The Clinton campaign pounced all over Donald Trump after the presumptive Republican nominee told the American people that the amount that he doesn’t pay in taxes is none of their business.
Clinton campaign, Deputy Communications Director Christina Reynolds said, “Our country has a long history of presidential candidates releasing their full tax returns and for good reason. Voters deserve to know what’s in Donald Trump’s returns – how exactly he makes his money and what he does with it. Enough is enough. We know he’s done his best to avoid paying his fair share of taxes. What else is he hiding in those tax returns?”
The question isn’t how much Trump has paid in taxes, but what Trump has done to avoiding paying his fair share of taxes.
The Clinton campaign also sent around an op-ed by supporter Michael Rattner in The New York Times that laid out what Trump is likely hiding:
Real estate guys can take advantage of the best loopholes left in the tax code, thanks in part to some aggressive nudging of lawmakers. For starters, real estate investors can take deductions for the ostensible depreciation of the value of their buildings, even though the point of owning buildings is that they generally appreciate.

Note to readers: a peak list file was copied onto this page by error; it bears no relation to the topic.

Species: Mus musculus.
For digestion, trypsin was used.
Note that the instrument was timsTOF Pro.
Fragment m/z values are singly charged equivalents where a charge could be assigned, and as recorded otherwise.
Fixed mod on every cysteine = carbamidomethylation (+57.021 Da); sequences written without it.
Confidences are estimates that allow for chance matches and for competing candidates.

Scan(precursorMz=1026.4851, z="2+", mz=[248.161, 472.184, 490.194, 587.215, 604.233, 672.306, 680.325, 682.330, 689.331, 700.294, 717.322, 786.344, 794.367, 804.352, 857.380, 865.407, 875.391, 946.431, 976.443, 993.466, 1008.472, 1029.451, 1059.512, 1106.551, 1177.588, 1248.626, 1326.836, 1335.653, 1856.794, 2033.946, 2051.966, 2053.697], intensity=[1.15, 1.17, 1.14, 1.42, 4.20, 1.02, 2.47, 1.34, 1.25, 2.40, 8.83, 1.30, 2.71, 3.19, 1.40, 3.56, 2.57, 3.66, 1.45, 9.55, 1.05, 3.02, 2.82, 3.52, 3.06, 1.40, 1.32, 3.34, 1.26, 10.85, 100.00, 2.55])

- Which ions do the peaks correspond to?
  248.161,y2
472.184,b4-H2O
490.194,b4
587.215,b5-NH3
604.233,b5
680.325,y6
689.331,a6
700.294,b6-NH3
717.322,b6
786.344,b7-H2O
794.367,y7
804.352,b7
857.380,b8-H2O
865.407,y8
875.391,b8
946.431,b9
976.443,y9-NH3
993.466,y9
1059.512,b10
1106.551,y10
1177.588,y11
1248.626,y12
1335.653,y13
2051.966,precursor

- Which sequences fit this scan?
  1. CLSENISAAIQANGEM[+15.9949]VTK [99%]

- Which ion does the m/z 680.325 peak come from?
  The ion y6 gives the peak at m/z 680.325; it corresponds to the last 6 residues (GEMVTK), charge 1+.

For another, they often borrow against those properties, and because they hold these investments in partnerships or limited liability companies, the interest payments are tax-deductible.
“If you get close to paying taxes, you just buy another building,” a real estate friend told me.
Donald Trump’s defensive none of your business answer on his tax rate, along with his continued dependence on flimsy and debunked excuses for why he can’t release his returns are both signals that the issue is a sore spot.
Trump constructed an image for himself as being the voice of the angry outsider populist, when his tax returns are likely to reveal a man who has used his wealth to become an insider and work the system to his advantage.
Republicans have learned nothing from Mitt Romney’s 2012 campaign. Trump is Romney on a larger scale, which is why the Clinton campaign is using the tax returns issue to define Donald Trump.